Manhattan "sinking" under the weight of all those skyscrapers

New York City has a weight problem: the massive buildings squishing Manhattan. "The Weight of New York City: Possible Contributions to Subsidence From Anthropogenic Sources," published in the Earth's Future journal, describes the "contribution to subsidence from the cumulative mass and downward pressure exerted by the built environment of the city." The problem: "accelerating inundation risk from sea level rise."

Oliver Milman summarizes at The Guardian:

This enormous heft is pushing down on a jumble of different materials found in New York City's ground. While many of the largest buildings are placed upon solid bedrock, such as schist, there is a mixture of other sands and clays that have been build over, adding to a sinking effect that is naturally occurring anyway along much of the US east coast as the land reacts to the retreat of huge glaciers following the end of the last ice age.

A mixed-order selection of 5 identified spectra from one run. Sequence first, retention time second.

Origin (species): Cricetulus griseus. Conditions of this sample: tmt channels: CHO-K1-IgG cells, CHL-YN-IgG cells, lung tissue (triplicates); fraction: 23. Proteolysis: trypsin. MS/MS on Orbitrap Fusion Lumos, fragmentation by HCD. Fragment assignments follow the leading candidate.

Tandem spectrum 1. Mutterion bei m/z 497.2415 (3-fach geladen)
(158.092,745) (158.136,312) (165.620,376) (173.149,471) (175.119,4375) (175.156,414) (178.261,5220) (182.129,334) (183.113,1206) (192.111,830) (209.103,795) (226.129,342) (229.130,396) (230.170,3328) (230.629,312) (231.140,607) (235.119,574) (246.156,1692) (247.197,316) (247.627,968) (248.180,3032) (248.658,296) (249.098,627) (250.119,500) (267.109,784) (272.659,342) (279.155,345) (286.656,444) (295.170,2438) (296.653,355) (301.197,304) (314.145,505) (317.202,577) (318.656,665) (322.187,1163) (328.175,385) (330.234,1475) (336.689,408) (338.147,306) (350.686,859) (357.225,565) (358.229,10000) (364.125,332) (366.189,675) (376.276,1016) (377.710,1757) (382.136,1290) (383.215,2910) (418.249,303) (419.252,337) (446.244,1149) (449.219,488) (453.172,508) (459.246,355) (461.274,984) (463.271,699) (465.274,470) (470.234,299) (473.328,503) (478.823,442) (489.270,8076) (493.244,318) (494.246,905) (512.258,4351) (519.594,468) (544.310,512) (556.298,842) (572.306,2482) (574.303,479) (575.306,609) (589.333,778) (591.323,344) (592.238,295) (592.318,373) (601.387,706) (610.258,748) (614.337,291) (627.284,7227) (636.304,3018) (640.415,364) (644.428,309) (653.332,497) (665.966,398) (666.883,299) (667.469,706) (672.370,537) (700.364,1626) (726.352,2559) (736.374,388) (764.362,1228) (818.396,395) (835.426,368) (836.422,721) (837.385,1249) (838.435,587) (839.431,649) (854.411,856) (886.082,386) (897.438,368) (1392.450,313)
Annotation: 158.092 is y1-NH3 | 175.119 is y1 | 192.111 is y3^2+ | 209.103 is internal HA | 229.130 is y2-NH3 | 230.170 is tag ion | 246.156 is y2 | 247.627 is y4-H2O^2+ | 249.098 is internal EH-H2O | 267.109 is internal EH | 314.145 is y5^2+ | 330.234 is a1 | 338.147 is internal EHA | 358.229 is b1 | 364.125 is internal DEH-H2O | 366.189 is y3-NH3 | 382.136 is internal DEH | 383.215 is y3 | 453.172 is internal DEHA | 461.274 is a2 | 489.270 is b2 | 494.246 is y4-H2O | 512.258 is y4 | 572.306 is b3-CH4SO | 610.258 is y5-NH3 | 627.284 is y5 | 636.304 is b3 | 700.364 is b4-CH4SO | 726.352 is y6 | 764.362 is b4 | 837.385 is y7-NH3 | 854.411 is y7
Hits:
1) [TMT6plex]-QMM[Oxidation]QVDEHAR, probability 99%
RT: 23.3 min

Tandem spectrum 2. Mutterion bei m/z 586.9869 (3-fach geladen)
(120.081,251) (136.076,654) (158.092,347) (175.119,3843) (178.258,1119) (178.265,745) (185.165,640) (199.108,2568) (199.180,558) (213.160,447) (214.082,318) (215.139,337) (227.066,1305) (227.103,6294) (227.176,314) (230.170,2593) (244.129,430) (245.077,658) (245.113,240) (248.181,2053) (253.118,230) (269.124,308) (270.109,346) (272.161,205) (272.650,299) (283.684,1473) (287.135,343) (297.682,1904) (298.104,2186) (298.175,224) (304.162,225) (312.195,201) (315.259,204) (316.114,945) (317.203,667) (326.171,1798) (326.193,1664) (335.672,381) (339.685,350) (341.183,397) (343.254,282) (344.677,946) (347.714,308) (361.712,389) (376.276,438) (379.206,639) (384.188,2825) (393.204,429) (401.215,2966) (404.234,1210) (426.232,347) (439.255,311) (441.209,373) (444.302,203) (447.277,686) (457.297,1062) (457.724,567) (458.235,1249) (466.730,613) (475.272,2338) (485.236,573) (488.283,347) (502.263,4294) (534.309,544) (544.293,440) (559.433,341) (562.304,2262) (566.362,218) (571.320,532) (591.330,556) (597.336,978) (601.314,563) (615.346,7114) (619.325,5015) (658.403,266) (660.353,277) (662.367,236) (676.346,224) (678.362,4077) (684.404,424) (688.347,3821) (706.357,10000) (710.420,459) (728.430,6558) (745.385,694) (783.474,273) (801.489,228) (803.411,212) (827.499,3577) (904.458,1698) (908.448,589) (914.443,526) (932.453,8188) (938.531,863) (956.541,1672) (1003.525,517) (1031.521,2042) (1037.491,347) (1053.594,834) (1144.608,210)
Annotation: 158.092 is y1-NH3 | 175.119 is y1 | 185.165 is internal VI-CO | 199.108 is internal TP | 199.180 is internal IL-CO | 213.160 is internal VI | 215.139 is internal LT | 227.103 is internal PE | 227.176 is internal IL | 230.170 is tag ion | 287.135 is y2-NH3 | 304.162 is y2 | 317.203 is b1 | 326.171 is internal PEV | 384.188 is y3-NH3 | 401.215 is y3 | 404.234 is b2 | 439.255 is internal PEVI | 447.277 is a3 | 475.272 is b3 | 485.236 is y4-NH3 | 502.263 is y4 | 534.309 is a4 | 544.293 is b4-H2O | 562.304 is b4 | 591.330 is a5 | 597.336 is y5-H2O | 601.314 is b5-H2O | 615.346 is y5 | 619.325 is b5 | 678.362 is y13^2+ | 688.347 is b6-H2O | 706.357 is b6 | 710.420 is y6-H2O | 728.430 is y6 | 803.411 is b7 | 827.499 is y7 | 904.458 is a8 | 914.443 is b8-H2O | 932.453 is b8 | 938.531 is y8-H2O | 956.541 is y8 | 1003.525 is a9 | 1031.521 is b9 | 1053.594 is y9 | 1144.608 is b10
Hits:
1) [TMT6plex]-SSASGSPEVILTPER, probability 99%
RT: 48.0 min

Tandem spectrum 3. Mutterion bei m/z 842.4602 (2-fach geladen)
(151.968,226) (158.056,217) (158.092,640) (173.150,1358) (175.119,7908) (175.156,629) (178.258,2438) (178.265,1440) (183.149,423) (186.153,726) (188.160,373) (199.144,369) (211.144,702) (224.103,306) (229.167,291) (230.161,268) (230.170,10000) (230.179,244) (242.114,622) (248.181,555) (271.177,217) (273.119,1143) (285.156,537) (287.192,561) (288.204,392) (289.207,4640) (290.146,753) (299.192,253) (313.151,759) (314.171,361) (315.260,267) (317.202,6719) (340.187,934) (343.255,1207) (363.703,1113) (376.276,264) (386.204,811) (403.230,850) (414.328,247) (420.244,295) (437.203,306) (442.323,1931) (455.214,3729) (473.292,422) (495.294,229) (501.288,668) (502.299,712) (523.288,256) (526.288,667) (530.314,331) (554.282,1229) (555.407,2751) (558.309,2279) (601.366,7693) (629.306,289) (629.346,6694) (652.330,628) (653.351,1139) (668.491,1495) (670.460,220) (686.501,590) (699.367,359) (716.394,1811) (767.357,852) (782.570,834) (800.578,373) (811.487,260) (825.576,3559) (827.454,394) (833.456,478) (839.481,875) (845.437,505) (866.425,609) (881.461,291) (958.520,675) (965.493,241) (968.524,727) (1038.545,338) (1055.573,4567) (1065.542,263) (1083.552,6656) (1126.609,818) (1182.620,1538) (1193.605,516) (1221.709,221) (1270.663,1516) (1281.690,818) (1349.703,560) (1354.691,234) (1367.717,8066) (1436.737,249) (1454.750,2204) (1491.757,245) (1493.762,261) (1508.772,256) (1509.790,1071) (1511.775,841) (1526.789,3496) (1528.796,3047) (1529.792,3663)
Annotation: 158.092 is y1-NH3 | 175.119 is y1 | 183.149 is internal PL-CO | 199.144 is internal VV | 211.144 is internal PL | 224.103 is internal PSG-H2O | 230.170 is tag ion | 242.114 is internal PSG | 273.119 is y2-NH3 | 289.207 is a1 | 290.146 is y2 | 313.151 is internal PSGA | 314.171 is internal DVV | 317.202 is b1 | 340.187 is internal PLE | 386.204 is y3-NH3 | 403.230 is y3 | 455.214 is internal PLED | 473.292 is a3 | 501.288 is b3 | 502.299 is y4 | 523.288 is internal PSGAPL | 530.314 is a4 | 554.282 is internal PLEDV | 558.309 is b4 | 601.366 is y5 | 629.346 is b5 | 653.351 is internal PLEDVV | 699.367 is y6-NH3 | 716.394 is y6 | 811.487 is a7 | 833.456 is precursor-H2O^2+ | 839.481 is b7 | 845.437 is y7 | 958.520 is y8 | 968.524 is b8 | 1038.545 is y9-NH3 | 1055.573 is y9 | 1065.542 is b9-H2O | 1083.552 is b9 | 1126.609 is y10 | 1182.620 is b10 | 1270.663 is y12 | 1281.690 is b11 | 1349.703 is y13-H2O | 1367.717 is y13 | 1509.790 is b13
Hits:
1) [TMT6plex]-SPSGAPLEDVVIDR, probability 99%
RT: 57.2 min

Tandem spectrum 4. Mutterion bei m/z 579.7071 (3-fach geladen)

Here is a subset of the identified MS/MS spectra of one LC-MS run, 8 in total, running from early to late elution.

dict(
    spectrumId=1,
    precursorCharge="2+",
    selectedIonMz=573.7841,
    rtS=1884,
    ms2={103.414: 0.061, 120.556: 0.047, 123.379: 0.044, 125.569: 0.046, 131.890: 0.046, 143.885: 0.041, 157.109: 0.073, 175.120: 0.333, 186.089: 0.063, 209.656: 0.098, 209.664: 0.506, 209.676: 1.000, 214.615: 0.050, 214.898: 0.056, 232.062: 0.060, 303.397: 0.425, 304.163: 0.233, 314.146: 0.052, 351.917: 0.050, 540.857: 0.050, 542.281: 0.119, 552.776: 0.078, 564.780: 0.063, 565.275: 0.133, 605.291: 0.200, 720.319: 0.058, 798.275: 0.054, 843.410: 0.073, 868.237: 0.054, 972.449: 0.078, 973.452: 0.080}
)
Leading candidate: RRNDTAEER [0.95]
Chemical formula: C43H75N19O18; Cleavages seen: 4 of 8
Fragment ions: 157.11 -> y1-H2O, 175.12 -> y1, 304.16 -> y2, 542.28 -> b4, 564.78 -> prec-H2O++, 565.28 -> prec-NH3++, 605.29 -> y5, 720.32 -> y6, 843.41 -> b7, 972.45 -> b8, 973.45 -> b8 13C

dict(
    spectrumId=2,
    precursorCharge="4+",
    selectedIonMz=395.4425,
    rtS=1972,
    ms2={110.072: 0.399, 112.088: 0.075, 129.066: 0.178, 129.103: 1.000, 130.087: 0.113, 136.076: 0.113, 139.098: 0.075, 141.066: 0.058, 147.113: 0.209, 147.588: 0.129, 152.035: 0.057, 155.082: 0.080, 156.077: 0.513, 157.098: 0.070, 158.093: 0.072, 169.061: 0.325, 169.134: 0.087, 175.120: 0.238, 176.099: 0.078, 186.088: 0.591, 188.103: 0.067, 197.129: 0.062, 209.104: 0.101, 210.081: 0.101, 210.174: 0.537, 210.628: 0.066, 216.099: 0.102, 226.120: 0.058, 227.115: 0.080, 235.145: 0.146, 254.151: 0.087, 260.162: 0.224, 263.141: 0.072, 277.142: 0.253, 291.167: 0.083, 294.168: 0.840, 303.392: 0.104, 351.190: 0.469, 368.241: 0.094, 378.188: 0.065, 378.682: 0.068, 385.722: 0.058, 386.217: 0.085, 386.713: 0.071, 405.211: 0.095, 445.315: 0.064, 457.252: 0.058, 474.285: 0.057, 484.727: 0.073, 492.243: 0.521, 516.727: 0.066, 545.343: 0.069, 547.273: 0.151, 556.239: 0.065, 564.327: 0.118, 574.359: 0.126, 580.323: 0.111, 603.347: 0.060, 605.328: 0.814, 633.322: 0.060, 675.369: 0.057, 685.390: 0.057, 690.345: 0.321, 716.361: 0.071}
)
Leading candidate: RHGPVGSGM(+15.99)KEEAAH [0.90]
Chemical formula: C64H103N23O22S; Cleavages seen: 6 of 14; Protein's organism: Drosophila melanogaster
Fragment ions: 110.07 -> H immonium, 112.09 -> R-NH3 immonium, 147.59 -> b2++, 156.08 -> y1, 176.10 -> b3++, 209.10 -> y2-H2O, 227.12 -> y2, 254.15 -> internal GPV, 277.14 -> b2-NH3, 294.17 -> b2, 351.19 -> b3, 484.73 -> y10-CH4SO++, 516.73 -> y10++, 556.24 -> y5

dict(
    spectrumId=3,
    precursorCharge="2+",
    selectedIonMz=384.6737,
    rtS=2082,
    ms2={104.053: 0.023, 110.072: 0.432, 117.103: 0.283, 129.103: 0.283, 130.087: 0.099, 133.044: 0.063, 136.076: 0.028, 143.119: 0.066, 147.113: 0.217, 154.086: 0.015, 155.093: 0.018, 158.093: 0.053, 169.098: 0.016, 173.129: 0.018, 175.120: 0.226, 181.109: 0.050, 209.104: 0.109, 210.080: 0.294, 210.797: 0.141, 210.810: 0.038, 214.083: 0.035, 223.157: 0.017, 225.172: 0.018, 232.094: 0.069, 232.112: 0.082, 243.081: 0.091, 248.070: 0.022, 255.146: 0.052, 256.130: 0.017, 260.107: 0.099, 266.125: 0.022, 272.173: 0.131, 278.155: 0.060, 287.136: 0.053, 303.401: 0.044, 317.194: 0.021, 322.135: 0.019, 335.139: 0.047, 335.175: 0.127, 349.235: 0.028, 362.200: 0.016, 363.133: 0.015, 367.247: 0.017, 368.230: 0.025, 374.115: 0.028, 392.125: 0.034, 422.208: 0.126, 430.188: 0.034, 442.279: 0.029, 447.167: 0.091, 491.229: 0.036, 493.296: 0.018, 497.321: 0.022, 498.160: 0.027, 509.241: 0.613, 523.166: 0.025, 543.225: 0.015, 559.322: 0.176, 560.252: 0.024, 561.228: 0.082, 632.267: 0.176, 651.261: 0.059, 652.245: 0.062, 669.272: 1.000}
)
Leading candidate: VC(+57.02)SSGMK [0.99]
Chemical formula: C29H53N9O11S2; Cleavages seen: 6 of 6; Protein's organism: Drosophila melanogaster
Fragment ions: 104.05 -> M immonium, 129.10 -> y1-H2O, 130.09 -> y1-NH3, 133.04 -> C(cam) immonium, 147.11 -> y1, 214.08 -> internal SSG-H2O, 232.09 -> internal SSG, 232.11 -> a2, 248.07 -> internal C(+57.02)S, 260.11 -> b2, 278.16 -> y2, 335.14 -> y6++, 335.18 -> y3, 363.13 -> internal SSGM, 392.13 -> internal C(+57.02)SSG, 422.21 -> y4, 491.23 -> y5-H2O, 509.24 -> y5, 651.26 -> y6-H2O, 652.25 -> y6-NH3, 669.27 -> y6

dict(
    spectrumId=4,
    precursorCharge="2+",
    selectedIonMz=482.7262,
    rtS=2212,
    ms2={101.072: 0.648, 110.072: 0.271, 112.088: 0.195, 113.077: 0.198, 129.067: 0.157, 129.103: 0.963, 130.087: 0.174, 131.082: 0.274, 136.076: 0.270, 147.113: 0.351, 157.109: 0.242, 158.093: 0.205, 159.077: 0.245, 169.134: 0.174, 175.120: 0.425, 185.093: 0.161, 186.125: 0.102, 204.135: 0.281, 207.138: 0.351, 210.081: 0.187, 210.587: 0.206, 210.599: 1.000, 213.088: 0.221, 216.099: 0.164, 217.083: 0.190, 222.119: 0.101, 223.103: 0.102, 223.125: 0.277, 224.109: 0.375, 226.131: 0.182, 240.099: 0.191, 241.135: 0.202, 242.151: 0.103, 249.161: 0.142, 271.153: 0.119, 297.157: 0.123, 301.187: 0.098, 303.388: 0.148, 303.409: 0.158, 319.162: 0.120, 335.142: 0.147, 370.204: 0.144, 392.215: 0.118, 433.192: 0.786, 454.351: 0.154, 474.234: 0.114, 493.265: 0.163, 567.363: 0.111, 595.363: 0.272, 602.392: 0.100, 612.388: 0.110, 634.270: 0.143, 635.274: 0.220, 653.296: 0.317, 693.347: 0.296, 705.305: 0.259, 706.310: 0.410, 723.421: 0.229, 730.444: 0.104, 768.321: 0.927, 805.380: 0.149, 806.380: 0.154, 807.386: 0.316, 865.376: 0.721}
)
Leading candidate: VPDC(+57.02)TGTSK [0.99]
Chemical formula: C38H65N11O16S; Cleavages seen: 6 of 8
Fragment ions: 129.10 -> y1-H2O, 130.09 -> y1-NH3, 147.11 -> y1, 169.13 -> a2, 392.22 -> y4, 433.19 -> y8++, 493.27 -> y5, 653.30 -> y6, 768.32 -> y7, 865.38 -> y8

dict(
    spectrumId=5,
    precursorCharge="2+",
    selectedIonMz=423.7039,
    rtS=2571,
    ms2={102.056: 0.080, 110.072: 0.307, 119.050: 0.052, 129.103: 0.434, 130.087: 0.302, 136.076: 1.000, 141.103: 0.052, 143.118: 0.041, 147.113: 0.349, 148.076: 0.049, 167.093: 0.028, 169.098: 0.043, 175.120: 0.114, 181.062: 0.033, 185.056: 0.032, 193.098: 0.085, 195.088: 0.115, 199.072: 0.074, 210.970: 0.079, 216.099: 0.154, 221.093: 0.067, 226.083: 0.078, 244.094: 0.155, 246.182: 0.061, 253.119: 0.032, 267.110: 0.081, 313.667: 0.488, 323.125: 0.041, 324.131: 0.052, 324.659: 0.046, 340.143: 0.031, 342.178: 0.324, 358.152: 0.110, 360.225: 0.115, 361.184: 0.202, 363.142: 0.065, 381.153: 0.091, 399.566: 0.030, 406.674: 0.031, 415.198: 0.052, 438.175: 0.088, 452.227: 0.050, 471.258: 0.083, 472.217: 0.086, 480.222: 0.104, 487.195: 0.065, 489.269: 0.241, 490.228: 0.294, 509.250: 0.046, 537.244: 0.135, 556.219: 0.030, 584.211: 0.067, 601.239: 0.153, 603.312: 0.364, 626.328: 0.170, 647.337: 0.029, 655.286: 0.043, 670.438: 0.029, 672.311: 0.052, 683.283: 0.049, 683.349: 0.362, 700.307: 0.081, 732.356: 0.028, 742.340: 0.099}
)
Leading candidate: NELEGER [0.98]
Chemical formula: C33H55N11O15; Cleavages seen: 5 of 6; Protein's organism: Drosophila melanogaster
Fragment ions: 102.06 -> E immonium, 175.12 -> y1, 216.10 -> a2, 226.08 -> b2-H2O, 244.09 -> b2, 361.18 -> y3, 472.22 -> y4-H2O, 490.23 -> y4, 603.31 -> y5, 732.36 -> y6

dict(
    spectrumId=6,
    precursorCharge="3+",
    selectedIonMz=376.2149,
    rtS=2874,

"It's not something to panic about immediately but there's this ongoing process that increases the risk of inundation from flooding," said Tom Parsons, a geophysicist at the US Geological Survey, who led the new research.

"The softer the soil, the more compression there is from the buildings. It wasn't a mistake to build such large buildings in New York but we've just got to keep in mind every time you build something there you push down the ground a little bit more."

Mumbai and Jakarta reading this study with wan, fixed smiles.